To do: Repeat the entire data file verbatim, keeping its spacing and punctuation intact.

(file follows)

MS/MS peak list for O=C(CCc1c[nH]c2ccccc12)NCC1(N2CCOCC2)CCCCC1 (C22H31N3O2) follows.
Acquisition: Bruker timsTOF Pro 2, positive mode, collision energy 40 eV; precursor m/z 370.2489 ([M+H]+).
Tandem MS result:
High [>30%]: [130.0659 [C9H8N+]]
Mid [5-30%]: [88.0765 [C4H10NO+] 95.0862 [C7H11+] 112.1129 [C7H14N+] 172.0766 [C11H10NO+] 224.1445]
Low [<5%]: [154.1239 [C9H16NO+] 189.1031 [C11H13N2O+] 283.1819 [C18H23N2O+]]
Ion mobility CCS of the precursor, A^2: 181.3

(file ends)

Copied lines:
MS/MS peak list for O=C(CCc1c[nH]c2ccccc12)NCC1(N2CCOCC2)CCCCC1 (C22H31N3O2) follows.
Acquisition: Bruker timsTOF Pro 2, positive mode, collision energy 40 eV; precursor m/z 370.2489 ([M+H]+).
Tandem MS result:
High [>30%]: [130.0659 [C9H8N+]]
Mid [5-30%]: [88.0765 [C4H10NO+] 95.0862 [C7H11+] 112.1129 [C7H14N+] 172.0766 [C11H10NO+] 224.1445]
Low [<5%]: [154.1239 [C9H16NO+] 189.1031 [C11H13N2O+] 283.1819 [C18H23N2O+]]
Ion mobility CCS of the precursor, A^2: 181.3